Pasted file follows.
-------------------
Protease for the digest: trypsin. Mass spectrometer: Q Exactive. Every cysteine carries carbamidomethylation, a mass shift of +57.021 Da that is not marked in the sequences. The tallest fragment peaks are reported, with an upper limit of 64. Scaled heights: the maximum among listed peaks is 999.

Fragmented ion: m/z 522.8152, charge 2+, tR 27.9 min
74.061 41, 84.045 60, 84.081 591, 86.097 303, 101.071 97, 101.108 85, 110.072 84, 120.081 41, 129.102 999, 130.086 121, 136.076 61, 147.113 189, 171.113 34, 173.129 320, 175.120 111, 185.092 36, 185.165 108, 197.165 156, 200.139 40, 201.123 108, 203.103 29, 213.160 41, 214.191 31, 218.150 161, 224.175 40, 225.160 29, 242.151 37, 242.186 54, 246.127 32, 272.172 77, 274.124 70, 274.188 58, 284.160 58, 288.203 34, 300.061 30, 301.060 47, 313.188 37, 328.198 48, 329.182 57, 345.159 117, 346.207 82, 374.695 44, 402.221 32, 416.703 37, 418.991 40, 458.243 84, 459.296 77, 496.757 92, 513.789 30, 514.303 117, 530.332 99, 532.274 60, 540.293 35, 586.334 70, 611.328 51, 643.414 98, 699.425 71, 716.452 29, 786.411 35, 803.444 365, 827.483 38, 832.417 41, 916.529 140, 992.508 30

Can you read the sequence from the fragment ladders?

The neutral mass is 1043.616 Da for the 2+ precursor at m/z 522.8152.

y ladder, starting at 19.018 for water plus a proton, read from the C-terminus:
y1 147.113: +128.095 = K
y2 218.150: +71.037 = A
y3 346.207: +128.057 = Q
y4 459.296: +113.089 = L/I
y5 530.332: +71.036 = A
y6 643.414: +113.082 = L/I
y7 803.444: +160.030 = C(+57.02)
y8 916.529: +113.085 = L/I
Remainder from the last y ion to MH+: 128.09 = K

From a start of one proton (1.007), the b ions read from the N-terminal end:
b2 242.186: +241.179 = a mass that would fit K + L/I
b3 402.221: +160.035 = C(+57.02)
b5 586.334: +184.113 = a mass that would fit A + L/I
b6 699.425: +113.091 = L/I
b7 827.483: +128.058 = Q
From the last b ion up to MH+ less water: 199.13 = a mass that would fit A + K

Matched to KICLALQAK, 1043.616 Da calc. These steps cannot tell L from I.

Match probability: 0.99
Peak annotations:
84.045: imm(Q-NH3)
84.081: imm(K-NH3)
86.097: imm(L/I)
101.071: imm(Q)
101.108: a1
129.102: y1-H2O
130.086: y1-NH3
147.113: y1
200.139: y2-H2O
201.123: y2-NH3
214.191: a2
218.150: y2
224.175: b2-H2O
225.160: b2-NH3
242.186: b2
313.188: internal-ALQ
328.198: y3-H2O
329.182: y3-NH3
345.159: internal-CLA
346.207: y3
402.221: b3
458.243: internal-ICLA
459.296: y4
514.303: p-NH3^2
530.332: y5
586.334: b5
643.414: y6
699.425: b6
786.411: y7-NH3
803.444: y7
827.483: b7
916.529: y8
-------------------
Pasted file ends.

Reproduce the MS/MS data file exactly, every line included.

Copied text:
Protease for the digest: trypsin. Mass spectrometer: Q Exactive. Every cysteine carries carbamidomethylation, a mass shift of +57.021 Da that is not marked in the sequences. The tallest fragment peaks are reported, with an upper limit of 64. Scaled heights: the maximum among listed peaks is 999.

Fragmented ion: m/z 522.8152, charge 2+, tR 27.9 min
74.061 41, 84.045 60, 84.081 591, 86.097 303, 101.071 97, 101.108 85, 110.072 84, 120.081 41, 129.102 999, 130.086 121, 136.076 61, 147.113 189, 171.113 34, 173.129 320, 175.120 111, 185.092 36, 185.165 108, 197.165 156, 200.139 40, 201.123 108, 203.103 29, 213.160 41, 214.191 31, 218.150 161, 224.175 40, 225.160 29, 242.151 37, 242.186 54, 246.127 32, 272.172 77, 274.124 70, 274.188 58, 284.160 58, 288.203 34, 300.061 30, 301.060 47, 313.188 37, 328.198 48, 329.182 57, 345.159 117, 346.207 82, 374.695 44, 402.221 32, 416.703 37, 418.991 40, 458.243 84, 459.296 77, 496.757 92, 513.789 30, 514.303 117, 530.332 99, 532.274 60, 540.293 35, 586.334 70, 611.328 51, 643.414 98, 699.425 71, 716.452 29, 786.411 35, 803.444 365, 827.483 38, 832.417 41, 916.529 140, 992.508 30

Can you read the sequence from the fragment ladders?

The neutral mass is 1043.616 Da for the 2+ precursor at m/z 522.8152.

y ladder, starting at 19.018 for water plus a proton, read from the C-terminus:
y1 147.113: +128.095 = K
y2 218.150: +71.037 = A
y3 346.207: +128.057 = Q
y4 459.296: +113.089 = L/I
y5 530.332: +71.036 = A
y6 643.414: +113.082 = L/I
y7 803.444: +160.030 = C(+57.02)
y8 916.529: +113.085 = L/I
Remainder from the last y ion to MH+: 128.09 = K

From a start of one proton (1.007), the b ions read from the N-terminal end:
b2 242.186: +241.179 = a mass that would fit K + L/I
b3 402.221: +160.035 = C(+57.02)
b5 586.334: +184.113 = a mass that would fit A + L/I
b6 699.425: +113.091 = L/I
b7 827.483: +128.058 = Q
From the last b ion up to MH+ less water: 199.13 = a mass that would fit A + K

Matched to KICLALQAK, 1043.616 Da calc. These steps cannot tell L from I.

Match probability: 0.99
Peak annotations:
84.045: imm(Q-NH3)
84.081: imm(K-NH3)
86.097: imm(L/I)
101.071: imm(Q)
101.108: a1
129.102: y1-H2O
130.086: y1-NH3
147.113: y1
200.139: y2-H2O
201.123: y2-NH3
214.191: a2
218.150: y2
224.175: b2-H2O
225.160: b2-NH3
242.186: b2
313.188: internal-ALQ
328.198: y3-H2O
329.182: y3-NH3
345.159: internal-CLA
346.207: y3
402.221: b3
458.243: internal-ICLA
459.296: y4
514.303: p-NH3^2
530.332: y5
586.334: b5
643.414: y6
699.425: b6
786.411: y7-NH3
803.444: y7
827.483: b7
916.529: y8